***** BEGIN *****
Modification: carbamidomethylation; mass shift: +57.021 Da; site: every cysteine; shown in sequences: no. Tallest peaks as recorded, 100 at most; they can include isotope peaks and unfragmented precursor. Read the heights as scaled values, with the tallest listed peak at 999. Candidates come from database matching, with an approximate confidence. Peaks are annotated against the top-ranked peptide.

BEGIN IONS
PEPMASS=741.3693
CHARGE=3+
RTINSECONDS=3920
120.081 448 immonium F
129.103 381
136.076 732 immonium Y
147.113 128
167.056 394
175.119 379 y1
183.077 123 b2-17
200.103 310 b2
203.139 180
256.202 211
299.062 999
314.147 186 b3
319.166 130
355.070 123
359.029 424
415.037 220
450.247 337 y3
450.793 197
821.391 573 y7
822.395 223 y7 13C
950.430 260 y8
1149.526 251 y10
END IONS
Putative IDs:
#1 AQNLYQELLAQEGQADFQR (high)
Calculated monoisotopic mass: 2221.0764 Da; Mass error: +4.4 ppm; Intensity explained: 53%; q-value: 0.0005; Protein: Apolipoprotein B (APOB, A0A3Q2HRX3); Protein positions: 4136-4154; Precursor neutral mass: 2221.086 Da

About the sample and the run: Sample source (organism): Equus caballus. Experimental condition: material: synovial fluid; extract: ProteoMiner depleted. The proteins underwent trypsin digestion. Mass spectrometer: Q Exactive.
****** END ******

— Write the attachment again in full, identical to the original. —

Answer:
Modification: carbamidomethylation; mass shift: +57.021 Da; site: every cysteine; shown in sequences: no. Tallest peaks as recorded, 100 at most; they can include isotope peaks and unfragmented precursor. Read the heights as scaled values, with the tallest listed peak at 999. Candidates come from database matching, with an approximate confidence. Peaks are annotated against the top-ranked peptide.

BEGIN IONS
PEPMASS=741.3693
CHARGE=3+
RTINSECONDS=3920
120.081 448 immonium F
129.103 381
136.076 732 immonium Y
147.113 128
167.056 394
175.119 379 y1
183.077 123 b2-17
200.103 310 b2
203.139 180
256.202 211
299.062 999
314.147 186 b3
319.166 130
355.070 123
359.029 424
415.037 220
450.247 337 y3
450.793 197
821.391 573 y7
822.395 223 y7 13C
950.430 260 y8
1149.526 251 y10
END IONS
Putative IDs:
#1 AQNLYQELLAQEGQADFQR (high)
Calculated monoisotopic mass: 2221.0764 Da; Mass error: +4.4 ppm; Intensity explained: 53%; q-value: 0.0005; Protein: Apolipoprotein B (APOB, A0A3Q2HRX3); Protein positions: 4136-4154; Precursor neutral mass: 2221.086 Da

About the sample and the run: Sample source (organism): Equus caballus. Experimental condition: material: synovial fluid; extract: ProteoMiner depleted. The proteins underwent trypsin digestion. Mass spectrometer: Q Exactive.